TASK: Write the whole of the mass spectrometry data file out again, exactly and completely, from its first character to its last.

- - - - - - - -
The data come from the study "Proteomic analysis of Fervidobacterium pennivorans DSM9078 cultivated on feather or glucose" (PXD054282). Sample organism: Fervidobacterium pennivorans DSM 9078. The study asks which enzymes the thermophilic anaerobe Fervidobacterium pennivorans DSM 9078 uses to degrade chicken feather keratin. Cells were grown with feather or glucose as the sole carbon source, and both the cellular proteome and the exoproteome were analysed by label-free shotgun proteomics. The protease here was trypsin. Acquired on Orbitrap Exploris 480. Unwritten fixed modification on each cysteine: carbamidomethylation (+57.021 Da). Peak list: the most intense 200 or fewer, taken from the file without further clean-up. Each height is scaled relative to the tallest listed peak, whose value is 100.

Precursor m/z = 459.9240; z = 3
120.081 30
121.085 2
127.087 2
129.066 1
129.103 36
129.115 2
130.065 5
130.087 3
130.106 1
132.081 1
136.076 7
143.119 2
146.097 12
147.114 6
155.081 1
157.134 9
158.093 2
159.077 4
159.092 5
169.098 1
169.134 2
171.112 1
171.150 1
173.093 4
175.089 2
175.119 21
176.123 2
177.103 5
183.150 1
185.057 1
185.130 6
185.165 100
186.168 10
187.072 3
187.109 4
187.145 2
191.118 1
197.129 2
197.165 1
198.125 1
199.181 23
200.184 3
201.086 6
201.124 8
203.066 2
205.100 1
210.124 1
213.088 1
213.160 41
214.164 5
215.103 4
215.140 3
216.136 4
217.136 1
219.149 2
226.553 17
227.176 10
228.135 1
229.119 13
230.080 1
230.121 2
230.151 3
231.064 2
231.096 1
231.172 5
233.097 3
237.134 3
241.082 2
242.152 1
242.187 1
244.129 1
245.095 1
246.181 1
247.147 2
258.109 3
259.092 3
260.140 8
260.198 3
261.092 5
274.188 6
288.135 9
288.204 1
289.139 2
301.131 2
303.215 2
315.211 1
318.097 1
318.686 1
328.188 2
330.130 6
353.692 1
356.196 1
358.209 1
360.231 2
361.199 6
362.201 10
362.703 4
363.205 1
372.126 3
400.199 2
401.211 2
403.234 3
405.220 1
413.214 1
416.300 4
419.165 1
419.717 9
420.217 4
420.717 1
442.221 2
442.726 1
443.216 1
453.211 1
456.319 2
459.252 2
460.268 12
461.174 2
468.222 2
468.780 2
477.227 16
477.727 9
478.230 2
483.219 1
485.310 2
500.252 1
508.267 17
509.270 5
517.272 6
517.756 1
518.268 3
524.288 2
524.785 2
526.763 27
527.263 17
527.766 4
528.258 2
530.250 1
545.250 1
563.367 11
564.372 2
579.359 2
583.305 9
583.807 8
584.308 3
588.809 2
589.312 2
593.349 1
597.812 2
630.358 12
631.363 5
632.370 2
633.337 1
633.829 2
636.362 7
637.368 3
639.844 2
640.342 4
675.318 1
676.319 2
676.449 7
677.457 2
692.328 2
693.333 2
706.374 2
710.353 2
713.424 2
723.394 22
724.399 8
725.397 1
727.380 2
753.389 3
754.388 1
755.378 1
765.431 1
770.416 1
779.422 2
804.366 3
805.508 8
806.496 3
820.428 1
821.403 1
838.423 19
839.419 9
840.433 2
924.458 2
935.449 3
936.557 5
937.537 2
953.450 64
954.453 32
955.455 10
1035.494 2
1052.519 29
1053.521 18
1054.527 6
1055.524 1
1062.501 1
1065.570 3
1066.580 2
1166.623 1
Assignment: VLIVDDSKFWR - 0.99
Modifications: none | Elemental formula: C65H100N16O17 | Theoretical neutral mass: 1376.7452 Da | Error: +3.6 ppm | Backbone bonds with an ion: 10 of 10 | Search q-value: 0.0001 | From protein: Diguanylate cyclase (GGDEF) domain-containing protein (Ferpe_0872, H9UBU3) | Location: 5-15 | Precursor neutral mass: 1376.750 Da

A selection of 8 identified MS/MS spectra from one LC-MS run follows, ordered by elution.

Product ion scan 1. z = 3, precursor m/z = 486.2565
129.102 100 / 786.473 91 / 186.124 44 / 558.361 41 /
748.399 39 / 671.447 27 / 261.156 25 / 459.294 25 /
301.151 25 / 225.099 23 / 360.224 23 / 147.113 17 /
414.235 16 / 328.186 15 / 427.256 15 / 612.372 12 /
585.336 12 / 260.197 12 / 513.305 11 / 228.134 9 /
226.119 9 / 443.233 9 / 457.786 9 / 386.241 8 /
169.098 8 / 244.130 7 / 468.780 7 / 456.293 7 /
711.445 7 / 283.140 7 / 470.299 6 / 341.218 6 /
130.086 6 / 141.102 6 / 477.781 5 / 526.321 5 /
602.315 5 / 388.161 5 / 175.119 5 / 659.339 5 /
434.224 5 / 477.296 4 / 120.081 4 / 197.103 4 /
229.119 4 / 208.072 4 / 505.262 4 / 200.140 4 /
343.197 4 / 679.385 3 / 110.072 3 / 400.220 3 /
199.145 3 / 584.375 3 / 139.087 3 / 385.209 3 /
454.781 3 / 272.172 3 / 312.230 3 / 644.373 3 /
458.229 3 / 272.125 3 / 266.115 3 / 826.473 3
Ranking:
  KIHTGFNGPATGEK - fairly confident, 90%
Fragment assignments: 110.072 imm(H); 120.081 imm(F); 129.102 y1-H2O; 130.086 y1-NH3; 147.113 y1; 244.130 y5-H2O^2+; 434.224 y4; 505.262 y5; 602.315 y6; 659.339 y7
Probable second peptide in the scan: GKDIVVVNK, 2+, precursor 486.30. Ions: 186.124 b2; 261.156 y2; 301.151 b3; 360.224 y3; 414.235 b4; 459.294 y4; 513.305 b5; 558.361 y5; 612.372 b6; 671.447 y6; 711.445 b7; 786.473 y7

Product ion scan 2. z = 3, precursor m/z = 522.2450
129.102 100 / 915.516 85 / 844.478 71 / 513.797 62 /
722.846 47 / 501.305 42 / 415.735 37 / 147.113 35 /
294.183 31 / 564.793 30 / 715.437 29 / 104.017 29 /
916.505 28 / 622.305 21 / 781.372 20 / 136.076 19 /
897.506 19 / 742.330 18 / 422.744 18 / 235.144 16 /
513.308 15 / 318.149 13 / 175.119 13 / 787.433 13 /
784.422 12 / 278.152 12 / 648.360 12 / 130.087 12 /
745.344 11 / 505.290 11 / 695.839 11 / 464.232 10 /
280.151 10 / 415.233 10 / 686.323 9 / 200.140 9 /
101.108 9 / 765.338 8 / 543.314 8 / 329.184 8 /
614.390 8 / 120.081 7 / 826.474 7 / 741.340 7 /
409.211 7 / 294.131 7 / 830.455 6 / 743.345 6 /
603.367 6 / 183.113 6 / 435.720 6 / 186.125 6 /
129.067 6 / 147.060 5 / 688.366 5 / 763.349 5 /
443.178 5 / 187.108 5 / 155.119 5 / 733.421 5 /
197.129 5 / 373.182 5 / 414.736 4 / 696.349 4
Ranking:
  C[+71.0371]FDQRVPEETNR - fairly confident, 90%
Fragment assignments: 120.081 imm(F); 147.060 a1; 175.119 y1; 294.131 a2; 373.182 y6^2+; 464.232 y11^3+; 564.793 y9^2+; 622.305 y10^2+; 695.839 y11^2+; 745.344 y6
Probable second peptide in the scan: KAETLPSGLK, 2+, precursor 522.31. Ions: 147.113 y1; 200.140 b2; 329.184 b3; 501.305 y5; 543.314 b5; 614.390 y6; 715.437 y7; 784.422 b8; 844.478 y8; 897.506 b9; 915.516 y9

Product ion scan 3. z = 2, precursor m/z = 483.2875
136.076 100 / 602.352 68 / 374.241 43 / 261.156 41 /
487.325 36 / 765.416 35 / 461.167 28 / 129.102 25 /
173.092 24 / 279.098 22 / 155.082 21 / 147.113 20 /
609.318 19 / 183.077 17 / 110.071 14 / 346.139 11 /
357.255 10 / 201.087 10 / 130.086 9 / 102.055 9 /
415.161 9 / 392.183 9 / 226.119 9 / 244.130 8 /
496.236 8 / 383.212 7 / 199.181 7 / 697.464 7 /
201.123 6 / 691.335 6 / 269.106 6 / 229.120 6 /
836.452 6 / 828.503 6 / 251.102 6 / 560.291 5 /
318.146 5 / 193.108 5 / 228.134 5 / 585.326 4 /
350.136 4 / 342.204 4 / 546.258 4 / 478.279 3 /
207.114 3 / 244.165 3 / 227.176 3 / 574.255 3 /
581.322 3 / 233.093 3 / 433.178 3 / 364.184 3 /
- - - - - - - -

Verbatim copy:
The data come from the study "Proteomic analysis of Fervidobacterium pennivorans DSM9078 cultivated on feather or glucose" (PXD054282). Sample organism: Fervidobacterium pennivorans DSM 9078. The study asks which enzymes the thermophilic anaerobe Fervidobacterium pennivorans DSM 9078 uses to degrade chicken feather keratin. Cells were grown with feather or glucose as the sole carbon source, and both the cellular proteome and the exoproteome were analysed by label-free shotgun proteomics. The protease here was trypsin. Acquired on Orbitrap Exploris 480. Unwritten fixed modification on each cysteine: carbamidomethylation (+57.021 Da). Peak list: the most intense 200 or fewer, taken from the file without further clean-up. Each height is scaled relative to the tallest listed peak, whose value is 100.

Precursor m/z = 459.9240; z = 3
120.081 30
121.085 2
127.087 2
129.066 1
129.103 36
129.115 2
130.065 5
130.087 3
130.106 1
132.081 1
136.076 7
143.119 2
146.097 12
147.114 6
155.081 1
157.134 9
158.093 2
159.077 4
159.092 5
169.098 1
169.134 2
171.112 1
171.150 1
173.093 4
175.089 2
175.119 21
176.123 2
177.103 5
183.150 1
185.057 1
185.130 6
185.165 100
186.168 10
187.072 3
187.109 4
187.145 2
191.118 1
197.129 2
197.165 1
198.125 1
199.181 23
200.184 3
201.086 6
201.124 8
203.066 2
205.100 1
210.124 1
213.088 1
213.160 41
214.164 5
215.103 4
215.140 3
216.136 4
217.136 1
219.149 2
226.553 17
227.176 10
228.135 1
229.119 13
230.080 1
230.121 2
230.151 3
231.064 2
231.096 1
231.172 5
233.097 3
237.134 3
241.082 2
242.152 1
242.187 1
244.129 1
245.095 1
246.181 1
247.147 2
258.109 3
259.092 3
260.140 8
260.198 3
261.092 5
274.188 6
288.135 9
288.204 1
289.139 2
301.131 2
303.215 2
315.211 1
318.097 1
318.686 1
328.188 2
330.130 6
353.692 1
356.196 1
358.209 1
360.231 2
361.199 6
362.201 10
362.703 4
363.205 1
372.126 3
400.199 2
401.211 2
403.234 3
405.220 1
413.214 1
416.300 4
419.165 1
419.717 9
420.217 4
420.717 1
442.221 2
442.726 1
443.216 1
453.211 1
456.319 2
459.252 2
460.268 12
461.174 2
468.222 2
468.780 2
477.227 16
477.727 9
478.230 2
483.219 1
485.310 2
500.252 1
508.267 17
509.270 5
517.272 6
517.756 1
518.268 3
524.288 2
524.785 2
526.763 27
527.263 17
527.766 4
528.258 2
530.250 1
545.250 1
563.367 11
564.372 2
579.359 2
583.305 9
583.807 8
584.308 3
588.809 2
589.312 2
593.349 1
597.812 2
630.358 12
631.363 5
632.370 2
633.337 1
633.829 2
636.362 7
637.368 3
639.844 2
640.342 4
675.318 1
676.319 2
676.449 7
677.457 2
692.328 2
693.333 2
706.374 2
710.353 2
713.424 2
723.394 22
724.399 8
725.397 1
727.380 2
753.389 3
754.388 1
755.378 1
765.431 1
770.416 1
779.422 2
804.366 3
805.508 8
806.496 3
820.428 1
821.403 1
838.423 19
839.419 9
840.433 2
924.458 2
935.449 3
936.557 5
937.537 2
953.450 64
954.453 32
955.455 10
1035.494 2
1052.519 29
1053.521 18
1054.527 6
1055.524 1
1062.501 1
1065.570 3
1066.580 2
1166.623 1
Assignment: VLIVDDSKFWR - 0.99
Modifications: none | Elemental formula: C65H100N16O17 | Theoretical neutral mass: 1376.7452 Da | Error: +3.6 ppm | Backbone bonds with an ion: 10 of 10 | Search q-value: 0.0001 | From protein: Diguanylate cyclase (GGDEF) domain-containing protein (Ferpe_0872, H9UBU3) | Location: 5-15 | Precursor neutral mass: 1376.750 Da

A selection of 8 identified MS/MS spectra from one LC-MS run follows, ordered by elution.

Product ion scan 1. z = 3, precursor m/z = 486.2565
129.102 100 / 786.473 91 / 186.124 44 / 558.361 41 /
748.399 39 / 671.447 27 / 261.156 25 / 459.294 25 /
301.151 25 / 225.099 23 / 360.224 23 / 147.113 17 /
414.235 16 / 328.186 15 / 427.256 15 / 612.372 12 /
585.336 12 / 260.197 12 / 513.305 11 / 228.134 9 /
226.119 9 / 443.233 9 / 457.786 9 / 386.241 8 /
169.098 8 / 244.130 7 / 468.780 7 / 456.293 7 /
711.445 7 / 283.140 7 / 470.299 6 / 341.218 6 /
130.086 6 / 141.102 6 / 477.781 5 / 526.321 5 /
602.315 5 / 388.161 5 / 175.119 5 / 659.339 5 /
434.224 5 / 477.296 4 / 120.081 4 / 197.103 4 /
229.119 4 / 208.072 4 / 505.262 4 / 200.140 4 /
343.197 4 / 679.385 3 / 110.072 3 / 400.220 3 /
199.145 3 / 584.375 3 / 139.087 3 / 385.209 3 /
454.781 3 / 272.172 3 / 312.230 3 / 644.373 3 /
458.229 3 / 272.125 3 / 266.115 3 / 826.473 3
Ranking:
  KIHTGFNGPATGEK - fairly confident, 90%
Fragment assignments: 110.072 imm(H); 120.081 imm(F); 129.102 y1-H2O; 130.086 y1-NH3; 147.113 y1; 244.130 y5-H2O^2+; 434.224 y4; 505.262 y5; 602.315 y6; 659.339 y7
Probable second peptide in the scan: GKDIVVVNK, 2+, precursor 486.30. Ions: 186.124 b2; 261.156 y2; 301.151 b3; 360.224 y3; 414.235 b4; 459.294 y4; 513.305 b5; 558.361 y5; 612.372 b6; 671.447 y6; 711.445 b7; 786.473 y7

Product ion scan 2. z = 3, precursor m/z = 522.2450
129.102 100 / 915.516 85 / 844.478 71 / 513.797 62 /
722.846 47 / 501.305 42 / 415.735 37 / 147.113 35 /
294.183 31 / 564.793 30 / 715.437 29 / 104.017 29 /
916.505 28 / 622.305 21 / 781.372 20 / 136.076 19 /
897.506 19 / 742.330 18 / 422.744 18 / 235.144 16 /
513.308 15 / 318.149 13 / 175.119 13 / 787.433 13 /
784.422 12 / 278.152 12 / 648.360 12 / 130.087 12 /
745.344 11 / 505.290 11 / 695.839 11 / 464.232 10 /
280.151 10 / 415.233 10 / 686.323 9 / 200.140 9 /
101.108 9 / 765.338 8 / 543.314 8 / 329.184 8 /
614.390 8 / 120.081 7 / 826.474 7 / 741.340 7 /
409.211 7 / 294.131 7 / 830.455 6 / 743.345 6 /
603.367 6 / 183.113 6 / 435.720 6 / 186.125 6 /
129.067 6 / 147.060 5 / 688.366 5 / 763.349 5 /
443.178 5 / 187.108 5 / 155.119 5 / 733.421 5 /
197.129 5 / 373.182 5 / 414.736 4 / 696.349 4
Ranking:
  C[+71.0371]FDQRVPEETNR - fairly confident, 90%
Fragment assignments: 120.081 imm(F); 147.060 a1; 175.119 y1; 294.131 a2; 373.182 y6^2+; 464.232 y11^3+; 564.793 y9^2+; 622.305 y10^2+; 695.839 y11^2+; 745.344 y6
Probable second peptide in the scan: KAETLPSGLK, 2+, precursor 522.31. Ions: 147.113 y1; 200.140 b2; 329.184 b3; 501.305 y5; 543.314 b5; 614.390 y6; 715.437 y7; 784.422 b8; 844.478 y8; 897.506 b9; 915.516 y9

Product ion scan 3. z = 2, precursor m/z = 483.2875
136.076 100 / 602.352 68 / 374.241 43 / 261.156 41 /
487.325 36 / 765.416 35 / 461.167 28 / 129.102 25 /
173.092 24 / 279.098 22 / 155.082 21 / 147.113 20 /
609.318 19 / 183.077 17 / 110.071 14 / 346.139 11 /
357.255 10 / 201.087 10 / 130.086 9 / 102.055 9 /
415.161 9 / 392.183 9 / 226.119 9 / 244.130 8 /
496.236 8 / 383.212 7 / 199.181 7 / 697.464 7 /
201.123 6 / 691.335 6 / 269.106 6 / 229.120 6 /
836.452 6 / 828.503 6 / 251.102 6 / 560.291 5 /
318.146 5 / 193.108 5 / 228.134 5 / 585.326 4 /
350.136 4 / 342.204 4 / 546.258 4 / 478.279 3 /
207.114 3 / 244.165 3 / 227.176 3 / 574.255 3 /
581.322 3 / 233.093 3 / 433.178 3 / 364.184 3 /